(This post was edited by geordie on Feb 3 2013, 9:53am)


Feb 3 2013, 12:05pm

Post #9 of 16 (2059 views)
Unfortunately, Tolkien will never win it. [In reply to] Can't Post

While he is loved here, he does not have the status of a "great writer" among the Academy folks.

The greatest adventure is what lies ahead.

Tol Eressea

Feb 3 2013, 12:48pm

Post #10 of 16 (2067 views)
Tolkien never will win the Nobel Prize for Literature [In reply to] Can't Post

because it isn't awarded posthumously.


Feb 3 2013, 2:21pm

Post #11 of 16 (2037 views)
Well put [In reply to] Can't Post

I think your defense of Tolkien as a writer is about as good as can be made, against the accusation that he is not a "great" writer such as is taught in advanced English Literature classes in high school and college.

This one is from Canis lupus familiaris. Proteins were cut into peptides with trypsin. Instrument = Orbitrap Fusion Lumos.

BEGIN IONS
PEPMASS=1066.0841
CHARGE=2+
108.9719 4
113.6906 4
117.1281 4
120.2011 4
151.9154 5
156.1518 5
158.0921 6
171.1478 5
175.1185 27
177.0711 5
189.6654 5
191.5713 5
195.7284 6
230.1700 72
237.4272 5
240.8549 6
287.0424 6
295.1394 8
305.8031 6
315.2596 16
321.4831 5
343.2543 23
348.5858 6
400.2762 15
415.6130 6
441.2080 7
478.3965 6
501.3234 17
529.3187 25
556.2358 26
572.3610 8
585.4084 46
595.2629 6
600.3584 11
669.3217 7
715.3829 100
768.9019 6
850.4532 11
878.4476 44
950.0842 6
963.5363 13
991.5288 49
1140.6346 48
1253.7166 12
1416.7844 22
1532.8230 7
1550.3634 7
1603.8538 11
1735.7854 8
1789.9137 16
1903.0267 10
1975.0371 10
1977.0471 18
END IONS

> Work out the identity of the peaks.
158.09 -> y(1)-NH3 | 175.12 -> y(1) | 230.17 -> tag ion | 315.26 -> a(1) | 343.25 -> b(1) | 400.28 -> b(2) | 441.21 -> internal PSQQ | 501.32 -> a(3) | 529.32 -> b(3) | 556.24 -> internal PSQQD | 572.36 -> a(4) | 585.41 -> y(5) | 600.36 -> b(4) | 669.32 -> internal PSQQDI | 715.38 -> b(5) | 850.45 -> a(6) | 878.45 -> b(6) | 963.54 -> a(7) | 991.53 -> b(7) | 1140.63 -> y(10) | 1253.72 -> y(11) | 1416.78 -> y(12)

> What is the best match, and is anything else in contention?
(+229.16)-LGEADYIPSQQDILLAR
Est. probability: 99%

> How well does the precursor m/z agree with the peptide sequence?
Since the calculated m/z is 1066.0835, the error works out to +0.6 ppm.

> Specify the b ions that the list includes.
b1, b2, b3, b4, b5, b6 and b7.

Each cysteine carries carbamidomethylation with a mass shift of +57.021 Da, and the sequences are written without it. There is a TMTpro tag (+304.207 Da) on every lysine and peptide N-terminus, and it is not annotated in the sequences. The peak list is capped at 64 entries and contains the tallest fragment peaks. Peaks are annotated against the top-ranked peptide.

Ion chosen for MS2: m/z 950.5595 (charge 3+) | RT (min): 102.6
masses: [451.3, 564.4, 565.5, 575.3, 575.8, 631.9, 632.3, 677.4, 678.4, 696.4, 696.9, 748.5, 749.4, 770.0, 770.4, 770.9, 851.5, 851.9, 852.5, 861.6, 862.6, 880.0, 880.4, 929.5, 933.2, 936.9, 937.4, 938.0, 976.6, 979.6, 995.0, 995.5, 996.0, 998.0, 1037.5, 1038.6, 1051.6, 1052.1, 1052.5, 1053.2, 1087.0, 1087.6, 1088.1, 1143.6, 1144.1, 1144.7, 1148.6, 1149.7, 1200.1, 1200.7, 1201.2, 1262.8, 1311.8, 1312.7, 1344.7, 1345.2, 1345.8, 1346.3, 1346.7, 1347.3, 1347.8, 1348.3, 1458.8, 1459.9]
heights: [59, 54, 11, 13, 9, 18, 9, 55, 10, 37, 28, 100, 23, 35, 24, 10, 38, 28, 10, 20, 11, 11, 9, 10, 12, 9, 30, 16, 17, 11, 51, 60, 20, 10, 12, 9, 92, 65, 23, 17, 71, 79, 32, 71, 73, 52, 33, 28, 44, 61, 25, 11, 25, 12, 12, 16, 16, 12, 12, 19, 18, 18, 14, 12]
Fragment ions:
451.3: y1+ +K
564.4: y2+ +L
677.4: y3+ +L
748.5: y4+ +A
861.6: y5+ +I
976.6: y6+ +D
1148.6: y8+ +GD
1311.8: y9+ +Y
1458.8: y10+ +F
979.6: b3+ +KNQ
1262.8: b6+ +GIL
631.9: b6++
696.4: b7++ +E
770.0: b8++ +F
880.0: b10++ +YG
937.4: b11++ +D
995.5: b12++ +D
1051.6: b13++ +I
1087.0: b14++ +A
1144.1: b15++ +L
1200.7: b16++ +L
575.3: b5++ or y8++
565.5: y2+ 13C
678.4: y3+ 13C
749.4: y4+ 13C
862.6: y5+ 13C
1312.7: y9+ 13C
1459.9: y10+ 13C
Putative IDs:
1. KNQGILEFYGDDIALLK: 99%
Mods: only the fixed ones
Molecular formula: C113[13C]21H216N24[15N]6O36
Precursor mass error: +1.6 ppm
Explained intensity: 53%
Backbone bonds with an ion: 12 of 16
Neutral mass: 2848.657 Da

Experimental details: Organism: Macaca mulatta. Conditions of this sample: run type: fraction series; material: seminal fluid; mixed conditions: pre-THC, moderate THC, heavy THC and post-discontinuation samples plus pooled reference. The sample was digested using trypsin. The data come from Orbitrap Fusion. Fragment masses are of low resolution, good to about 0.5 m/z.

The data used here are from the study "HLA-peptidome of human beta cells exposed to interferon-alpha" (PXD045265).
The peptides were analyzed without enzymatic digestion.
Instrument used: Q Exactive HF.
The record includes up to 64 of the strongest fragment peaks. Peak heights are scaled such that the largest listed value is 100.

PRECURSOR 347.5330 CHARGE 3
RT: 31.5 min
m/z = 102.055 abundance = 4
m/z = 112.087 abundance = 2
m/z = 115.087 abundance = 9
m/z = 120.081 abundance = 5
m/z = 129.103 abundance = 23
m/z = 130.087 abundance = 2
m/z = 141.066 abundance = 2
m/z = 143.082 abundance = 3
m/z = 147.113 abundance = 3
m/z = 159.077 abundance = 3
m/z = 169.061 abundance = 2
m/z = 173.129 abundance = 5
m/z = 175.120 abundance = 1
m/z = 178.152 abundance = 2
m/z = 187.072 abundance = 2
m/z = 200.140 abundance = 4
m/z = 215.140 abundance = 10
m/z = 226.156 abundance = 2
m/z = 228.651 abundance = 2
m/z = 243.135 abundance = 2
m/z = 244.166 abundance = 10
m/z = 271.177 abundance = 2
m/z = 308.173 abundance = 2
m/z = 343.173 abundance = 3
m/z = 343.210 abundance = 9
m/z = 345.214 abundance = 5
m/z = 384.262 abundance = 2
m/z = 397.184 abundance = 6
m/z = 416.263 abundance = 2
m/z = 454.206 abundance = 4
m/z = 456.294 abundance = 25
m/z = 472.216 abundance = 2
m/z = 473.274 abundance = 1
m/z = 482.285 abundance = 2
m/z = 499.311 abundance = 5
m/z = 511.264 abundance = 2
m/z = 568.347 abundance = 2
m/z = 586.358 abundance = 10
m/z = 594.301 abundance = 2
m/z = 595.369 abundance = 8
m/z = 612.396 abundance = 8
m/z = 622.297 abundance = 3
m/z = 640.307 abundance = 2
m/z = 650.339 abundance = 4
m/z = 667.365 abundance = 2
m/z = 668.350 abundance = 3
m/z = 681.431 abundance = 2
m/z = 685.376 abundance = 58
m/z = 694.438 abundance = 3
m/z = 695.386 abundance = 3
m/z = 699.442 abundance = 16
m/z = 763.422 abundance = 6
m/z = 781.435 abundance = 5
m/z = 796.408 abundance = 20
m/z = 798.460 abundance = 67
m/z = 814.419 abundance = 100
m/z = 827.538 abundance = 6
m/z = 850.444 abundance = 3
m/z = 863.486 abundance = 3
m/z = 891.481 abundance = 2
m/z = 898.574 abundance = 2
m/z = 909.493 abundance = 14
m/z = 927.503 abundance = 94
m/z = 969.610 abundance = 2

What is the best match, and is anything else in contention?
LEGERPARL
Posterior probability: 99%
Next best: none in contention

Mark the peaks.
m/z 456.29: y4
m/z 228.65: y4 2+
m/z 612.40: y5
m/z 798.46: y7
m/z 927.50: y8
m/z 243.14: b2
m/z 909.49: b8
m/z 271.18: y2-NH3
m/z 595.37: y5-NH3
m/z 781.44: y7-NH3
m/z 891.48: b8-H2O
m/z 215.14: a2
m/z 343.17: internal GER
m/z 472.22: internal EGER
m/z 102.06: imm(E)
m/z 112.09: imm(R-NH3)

Another point, perhaps, is to consider who he is being compared to: those authors currently taught and celebrated by academically-trained and employed critics. As his defenders (like Shippey, Drout, and Rosebury) have noted, Tolkien's accusers are not as sure about what good writing is, as they are sure that Tolkien's writing is not it. But these three Tolkien-studies critics, who are modern professors of English, have speculated that modern educational tastes in reading and writing world-class literature tend to favor authors who use English in a highly artful way to explore the inner selves of characters, and how those characters experience the world they live in (squire's attempt at summing up the argument that what makes Tolkien a "bad writer" is that he doesn't do this).